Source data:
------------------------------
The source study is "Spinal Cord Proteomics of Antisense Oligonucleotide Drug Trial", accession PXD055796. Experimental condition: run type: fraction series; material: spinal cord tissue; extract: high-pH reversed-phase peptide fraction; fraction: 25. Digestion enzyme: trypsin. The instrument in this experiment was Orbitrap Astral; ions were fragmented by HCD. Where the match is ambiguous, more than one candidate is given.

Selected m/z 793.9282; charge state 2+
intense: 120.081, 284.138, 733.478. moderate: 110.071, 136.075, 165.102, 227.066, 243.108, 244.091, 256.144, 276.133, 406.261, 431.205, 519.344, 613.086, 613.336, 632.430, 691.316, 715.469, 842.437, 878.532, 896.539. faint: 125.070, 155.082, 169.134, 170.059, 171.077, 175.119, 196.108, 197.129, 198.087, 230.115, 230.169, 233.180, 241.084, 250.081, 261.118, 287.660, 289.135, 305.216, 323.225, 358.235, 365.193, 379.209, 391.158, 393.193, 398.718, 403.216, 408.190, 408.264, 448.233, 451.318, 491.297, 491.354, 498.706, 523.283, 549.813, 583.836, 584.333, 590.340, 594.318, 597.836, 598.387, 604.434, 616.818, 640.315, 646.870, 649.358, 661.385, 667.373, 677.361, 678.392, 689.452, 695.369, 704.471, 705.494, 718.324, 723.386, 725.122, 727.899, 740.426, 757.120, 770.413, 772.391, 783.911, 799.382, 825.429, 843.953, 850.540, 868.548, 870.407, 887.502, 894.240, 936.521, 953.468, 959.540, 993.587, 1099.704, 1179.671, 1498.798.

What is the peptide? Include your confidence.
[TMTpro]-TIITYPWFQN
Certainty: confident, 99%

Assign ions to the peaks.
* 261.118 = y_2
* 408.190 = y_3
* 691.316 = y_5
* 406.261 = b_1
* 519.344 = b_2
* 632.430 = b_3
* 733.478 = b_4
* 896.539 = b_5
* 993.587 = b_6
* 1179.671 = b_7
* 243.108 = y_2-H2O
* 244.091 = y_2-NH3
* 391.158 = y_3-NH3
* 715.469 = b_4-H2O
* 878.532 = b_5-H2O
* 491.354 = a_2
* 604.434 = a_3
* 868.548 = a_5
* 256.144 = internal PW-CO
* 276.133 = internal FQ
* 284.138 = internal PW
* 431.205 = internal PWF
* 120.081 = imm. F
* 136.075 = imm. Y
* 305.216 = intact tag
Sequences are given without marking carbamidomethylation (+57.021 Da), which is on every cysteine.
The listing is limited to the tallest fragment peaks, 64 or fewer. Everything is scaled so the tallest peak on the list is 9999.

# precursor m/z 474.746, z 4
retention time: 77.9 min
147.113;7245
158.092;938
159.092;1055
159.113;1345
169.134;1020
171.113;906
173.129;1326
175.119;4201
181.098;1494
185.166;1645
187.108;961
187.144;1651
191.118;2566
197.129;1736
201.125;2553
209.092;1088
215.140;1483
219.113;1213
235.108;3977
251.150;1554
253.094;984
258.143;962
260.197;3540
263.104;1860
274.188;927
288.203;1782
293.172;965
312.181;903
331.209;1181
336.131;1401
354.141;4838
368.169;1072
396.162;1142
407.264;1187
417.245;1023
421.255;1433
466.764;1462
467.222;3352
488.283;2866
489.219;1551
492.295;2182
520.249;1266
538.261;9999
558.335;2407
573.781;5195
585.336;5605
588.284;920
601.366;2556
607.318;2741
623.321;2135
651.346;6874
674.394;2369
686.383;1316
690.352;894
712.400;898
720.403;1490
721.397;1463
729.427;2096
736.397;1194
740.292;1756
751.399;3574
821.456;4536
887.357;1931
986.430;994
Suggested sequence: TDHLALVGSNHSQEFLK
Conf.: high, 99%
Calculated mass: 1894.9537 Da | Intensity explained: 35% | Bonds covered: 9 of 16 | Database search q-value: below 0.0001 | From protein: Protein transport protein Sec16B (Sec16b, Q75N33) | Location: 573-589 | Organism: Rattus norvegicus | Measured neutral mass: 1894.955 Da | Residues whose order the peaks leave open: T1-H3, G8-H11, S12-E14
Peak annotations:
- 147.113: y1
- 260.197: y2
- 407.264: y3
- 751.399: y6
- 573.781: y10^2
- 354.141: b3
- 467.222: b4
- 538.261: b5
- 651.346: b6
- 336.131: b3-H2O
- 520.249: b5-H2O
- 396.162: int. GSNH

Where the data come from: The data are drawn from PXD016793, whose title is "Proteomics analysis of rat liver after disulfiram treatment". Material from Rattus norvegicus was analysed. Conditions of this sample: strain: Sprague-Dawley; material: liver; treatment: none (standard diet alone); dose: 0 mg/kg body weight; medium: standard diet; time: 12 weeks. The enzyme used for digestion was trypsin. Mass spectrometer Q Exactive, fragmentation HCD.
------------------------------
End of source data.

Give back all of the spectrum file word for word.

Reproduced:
The source study is "Spinal Cord Proteomics of Antisense Oligonucleotide Drug Trial", accession PXD055796. Experimental condition: run type: fraction series; material: spinal cord tissue; extract: high-pH reversed-phase peptide fraction; fraction: 25. Digestion enzyme: trypsin. The instrument in this experiment was Orbitrap Astral; ions were fragmented by HCD. Where the match is ambiguous, more than one candidate is given.

Selected m/z 793.9282; charge state 2+
intense: 120.081, 284.138, 733.478. moderate: 110.071, 136.075, 165.102, 227.066, 243.108, 244.091, 256.144, 276.133, 406.261, 431.205, 519.344, 613.086, 613.336, 632.430, 691.316, 715.469, 842.437, 878.532, 896.539. faint: 125.070, 155.082, 169.134, 170.059, 171.077, 175.119, 196.108, 197.129, 198.087, 230.115, 230.169, 233.180, 241.084, 250.081, 261.118, 287.660, 289.135, 305.216, 323.225, 358.235, 365.193, 379.209, 391.158, 393.193, 398.718, 403.216, 408.190, 408.264, 448.233, 451.318, 491.297, 491.354, 498.706, 523.283, 549.813, 583.836, 584.333, 590.340, 594.318, 597.836, 598.387, 604.434, 616.818, 640.315, 646.870, 649.358, 661.385, 667.373, 677.361, 678.392, 689.452, 695.369, 704.471, 705.494, 718.324, 723.386, 725.122, 727.899, 740.426, 757.120, 770.413, 772.391, 783.911, 799.382, 825.429, 843.953, 850.540, 868.548, 870.407, 887.502, 894.240, 936.521, 953.468, 959.540, 993.587, 1099.704, 1179.671, 1498.798.

What is the peptide? Include your confidence.
[TMTpro]-TIITYPWFQN
Certainty: confident, 99%

Assign ions to the peaks.
* 261.118 = y_2
* 408.190 = y_3
* 691.316 = y_5
* 406.261 = b_1
* 519.344 = b_2
* 632.430 = b_3
* 733.478 = b_4
* 896.539 = b_5
* 993.587 = b_6
* 1179.671 = b_7
* 243.108 = y_2-H2O
* 244.091 = y_2-NH3
* 391.158 = y_3-NH3
* 715.469 = b_4-H2O
* 878.532 = b_5-H2O
* 491.354 = a_2
* 604.434 = a_3
* 868.548 = a_5
* 256.144 = internal PW-CO
* 276.133 = internal FQ
* 284.138 = internal PW
* 431.205 = internal PWF
* 120.081 = imm. F
* 136.075 = imm. Y
* 305.216 = intact tag
Sequences are given without marking carbamidomethylation (+57.021 Da), which is on every cysteine.
The listing is limited to the tallest fragment peaks, 64 or fewer. Everything is scaled so the tallest peak on the list is 9999.

# precursor m/z 474.746, z 4
retention time: 77.9 min
147.113;7245
158.092;938
159.092;1055
159.113;1345
169.134;1020
171.113;906
173.129;1326
175.119;4201
181.098;1494
185.166;1645
187.108;961
187.144;1651
191.118;2566
197.129;1736
201.125;2553
209.092;1088
215.140;1483
219.113;1213
235.108;3977
251.150;1554
253.094;984
258.143;962
260.197;3540
263.104;1860
274.188;927
288.203;1782
293.172;965
312.181;903
331.209;1181
336.131;1401
354.141;4838
368.169;1072
396.162;1142
407.264;1187
417.245;1023
421.255;1433
466.764;1462
467.222;3352
488.283;2866
489.219;1551
492.295;2182
520.249;1266
538.261;9999
558.335;2407
573.781;5195
585.336;5605
588.284;920
601.366;2556
607.318;2741
623.321;2135
651.346;6874
674.394;2369
686.383;1316
690.352;894
712.400;898
720.403;1490
721.397;1463
729.427;2096
736.397;1194
740.292;1756
751.399;3574
821.456;4536
887.357;1931
986.430;994
Suggested sequence: TDHLALVGSNHSQEFLK
Conf.: high, 99%
Calculated mass: 1894.9537 Da | Intensity explained: 35% | Bonds covered: 9 of 16 | Database search q-value: below 0.0001 | From protein: Protein transport protein Sec16B (Sec16b, Q75N33) | Location: 573-589 | Organism: Rattus norvegicus | Measured neutral mass: 1894.955 Da | Residues whose order the peaks leave open: T1-H3, G8-H11, S12-E14
Peak annotations:
- 147.113: y1
- 260.197: y2
- 407.264: y3
- 751.399: y6
- 573.781: y10^2
- 354.141: b3
- 467.222: b4
- 538.261: b5
- 651.346: b6
- 336.131: b3-H2O
- 520.249: b5-H2O
- 396.162: int. GSNH

Where the data come from: The data are drawn from PXD016793, whose title is "Proteomics analysis of rat liver after disulfiram treatment". Material from Rattus norvegicus was analysed. Conditions of this sample: strain: Sprague-Dawley; material: liver; treatment: none (standard diet alone); dose: 0 mg/kg body weight; medium: standard diet; time: 12 weeks. The enzyme used for digestion was trypsin. Mass spectrometer Q Exactive, fragmentation HCD.